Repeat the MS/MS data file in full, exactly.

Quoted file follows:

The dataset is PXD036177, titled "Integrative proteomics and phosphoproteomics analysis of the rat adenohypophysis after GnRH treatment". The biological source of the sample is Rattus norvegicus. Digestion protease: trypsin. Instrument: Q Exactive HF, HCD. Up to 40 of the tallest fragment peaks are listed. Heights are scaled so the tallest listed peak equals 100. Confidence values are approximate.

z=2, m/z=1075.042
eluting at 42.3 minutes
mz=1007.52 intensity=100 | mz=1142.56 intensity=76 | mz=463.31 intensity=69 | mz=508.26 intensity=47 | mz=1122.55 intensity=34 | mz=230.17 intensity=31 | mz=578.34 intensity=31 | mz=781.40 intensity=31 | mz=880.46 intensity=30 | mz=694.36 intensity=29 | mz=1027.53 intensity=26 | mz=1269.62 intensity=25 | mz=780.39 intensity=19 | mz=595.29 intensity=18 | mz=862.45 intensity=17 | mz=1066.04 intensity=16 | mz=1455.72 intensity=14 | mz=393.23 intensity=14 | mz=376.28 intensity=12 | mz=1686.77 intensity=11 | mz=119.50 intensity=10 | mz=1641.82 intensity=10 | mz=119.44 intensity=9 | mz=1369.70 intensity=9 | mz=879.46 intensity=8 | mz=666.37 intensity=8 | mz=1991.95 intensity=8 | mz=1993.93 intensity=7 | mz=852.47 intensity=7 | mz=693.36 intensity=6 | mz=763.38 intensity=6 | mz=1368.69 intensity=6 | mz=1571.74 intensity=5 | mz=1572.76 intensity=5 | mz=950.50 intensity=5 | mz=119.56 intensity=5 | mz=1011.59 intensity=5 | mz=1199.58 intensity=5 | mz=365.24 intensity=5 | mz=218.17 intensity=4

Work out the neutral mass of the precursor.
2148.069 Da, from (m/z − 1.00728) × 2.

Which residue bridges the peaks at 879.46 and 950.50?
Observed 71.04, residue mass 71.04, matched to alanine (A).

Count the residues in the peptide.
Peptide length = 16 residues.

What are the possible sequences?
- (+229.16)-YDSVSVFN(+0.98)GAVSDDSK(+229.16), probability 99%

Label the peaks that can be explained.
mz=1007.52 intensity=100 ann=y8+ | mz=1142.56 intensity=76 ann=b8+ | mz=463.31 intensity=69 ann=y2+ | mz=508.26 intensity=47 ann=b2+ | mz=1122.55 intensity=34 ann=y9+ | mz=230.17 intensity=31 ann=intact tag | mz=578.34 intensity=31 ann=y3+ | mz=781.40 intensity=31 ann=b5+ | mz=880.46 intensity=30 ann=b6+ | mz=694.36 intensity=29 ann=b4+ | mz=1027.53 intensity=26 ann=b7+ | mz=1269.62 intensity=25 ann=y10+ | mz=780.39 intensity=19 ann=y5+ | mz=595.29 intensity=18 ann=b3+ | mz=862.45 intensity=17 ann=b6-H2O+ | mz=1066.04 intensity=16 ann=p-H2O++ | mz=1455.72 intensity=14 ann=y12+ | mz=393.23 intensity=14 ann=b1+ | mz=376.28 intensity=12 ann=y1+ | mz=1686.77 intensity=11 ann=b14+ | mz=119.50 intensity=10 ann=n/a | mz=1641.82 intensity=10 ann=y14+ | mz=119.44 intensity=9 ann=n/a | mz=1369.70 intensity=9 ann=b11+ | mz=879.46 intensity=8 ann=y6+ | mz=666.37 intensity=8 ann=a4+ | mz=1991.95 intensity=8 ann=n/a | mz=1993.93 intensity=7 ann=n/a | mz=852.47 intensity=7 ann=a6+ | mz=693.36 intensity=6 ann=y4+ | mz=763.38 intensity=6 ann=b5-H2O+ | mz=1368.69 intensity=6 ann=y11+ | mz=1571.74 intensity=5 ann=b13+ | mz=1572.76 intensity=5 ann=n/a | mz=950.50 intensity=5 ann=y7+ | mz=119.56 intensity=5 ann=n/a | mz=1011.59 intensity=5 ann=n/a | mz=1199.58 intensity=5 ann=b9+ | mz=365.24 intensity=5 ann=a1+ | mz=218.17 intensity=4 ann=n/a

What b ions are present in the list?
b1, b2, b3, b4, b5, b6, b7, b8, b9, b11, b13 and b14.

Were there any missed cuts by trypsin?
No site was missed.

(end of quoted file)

The dataset is PXD036177, titled "Integrative proteomics and phosphoproteomics analysis of the rat adenohypophysis after GnRH treatment". The biological source of the sample is Rattus norvegicus. Digestion protease: trypsin. Instrument: Q Exactive HF, HCD. Up to 40 of the tallest fragment peaks are listed. Heights are scaled so the tallest listed peak equals 100. Confidence values are approximate.

z=2, m/z=1075.042
eluting at 42.3 minutes
mz=1007.52 intensity=100 | mz=1142.56 intensity=76 | mz=463.31 intensity=69 | mz=508.26 intensity=47 | mz=1122.55 intensity=34 | mz=230.17 intensity=31 | mz=578.34 intensity=31 | mz=781.40 intensity=31 | mz=880.46 intensity=30 | mz=694.36 intensity=29 | mz=1027.53 intensity=26 | mz=1269.62 intensity=25 | mz=780.39 intensity=19 | mz=595.29 intensity=18 | mz=862.45 intensity=17 | mz=1066.04 intensity=16 | mz=1455.72 intensity=14 | mz=393.23 intensity=14 | mz=376.28 intensity=12 | mz=1686.77 intensity=11 | mz=119.50 intensity=10 | mz=1641.82 intensity=10 | mz=119.44 intensity=9 | mz=1369.70 intensity=9 | mz=879.46 intensity=8 | mz=666.37 intensity=8 | mz=1991.95 intensity=8 | mz=1993.93 intensity=7 | mz=852.47 intensity=7 | mz=693.36 intensity=6 | mz=763.38 intensity=6 | mz=1368.69 intensity=6 | mz=1571.74 intensity=5 | mz=1572.76 intensity=5 | mz=950.50 intensity=5 | mz=119.56 intensity=5 | mz=1011.59 intensity=5 | mz=1199.58 intensity=5 | mz=365.24 intensity=5 | mz=218.17 intensity=4

Work out the neutral mass of the precursor.
2148.069 Da, from (m/z − 1.00728) × 2.

Which residue bridges the peaks at 879.46 and 950.50?
Observed 71.04, residue mass 71.04, matched to alanine (A).

Count the residues in the peptide.
Peptide length = 16 residues.

What are the possible sequences?
- (+229.16)-YDSVSVFN(+0.98)GAVSDDSK(+229.16), probability 99%

Label the peaks that can be explained.
mz=1007.52 intensity=100 ann=y8+ | mz=1142.56 intensity=76 ann=b8+ | mz=463.31 intensity=69 ann=y2+ | mz=508.26 intensity=47 ann=b2+ | mz=1122.55 intensity=34 ann=y9+ | mz=230.17 intensity=31 ann=intact tag | mz=578.34 intensity=31 ann=y3+ | mz=781.40 intensity=31 ann=b5+ | mz=880.46 intensity=30 ann=b6+ | mz=694.36 intensity=29 ann=b4+ | mz=1027.53 intensity=26 ann=b7+ | mz=1269.62 intensity=25 ann=y10+ | mz=780.39 intensity=19 ann=y5+ | mz=595.29 intensity=18 ann=b3+ | mz=862.45 intensity=17 ann=b6-H2O+ | mz=1066.04 intensity=16 ann=p-H2O++ | mz=1455.72 intensity=14 ann=y12+ | mz=393.23 intensity=14 ann=b1+ | mz=376.28 intensity=12 ann=y1+ | mz=1686.77 intensity=11 ann=b14+ | mz=119.50 intensity=10 ann=n/a | mz=1641.82 intensity=10 ann=y14+ | mz=119.44 intensity=9 ann=n/a | mz=1369.70 intensity=9 ann=b11+ | mz=879.46 intensity=8 ann=y6+ | mz=666.37 intensity=8 ann=a4+ | mz=1991.95 intensity=8 ann=n/a | mz=1993.93 intensity=7 ann=n/a | mz=852.47 intensity=7 ann=a6+ | mz=693.36 intensity=6 ann=y4+ | mz=763.38 intensity=6 ann=b5-H2O+ | mz=1368.69 intensity=6 ann=y11+ | mz=1571.74 intensity=5 ann=b13+ | mz=1572.76 intensity=5 ann=n/a | mz=950.50 intensity=5 ann=y7+ | mz=119.56 intensity=5 ann=n/a | mz=1011.59 intensity=5 ann=n/a | mz=1199.58 intensity=5 ann=b9+ | mz=365.24 intensity=5 ann=a1+ | mz=218.17 intensity=4 ann=n/a

What b ions are present in the list?
b1, b2, b3, b4, b5, b6, b7, b8, b9, b11, b13 and b14.

Were there any missed cuts by trypsin?
No site was missed.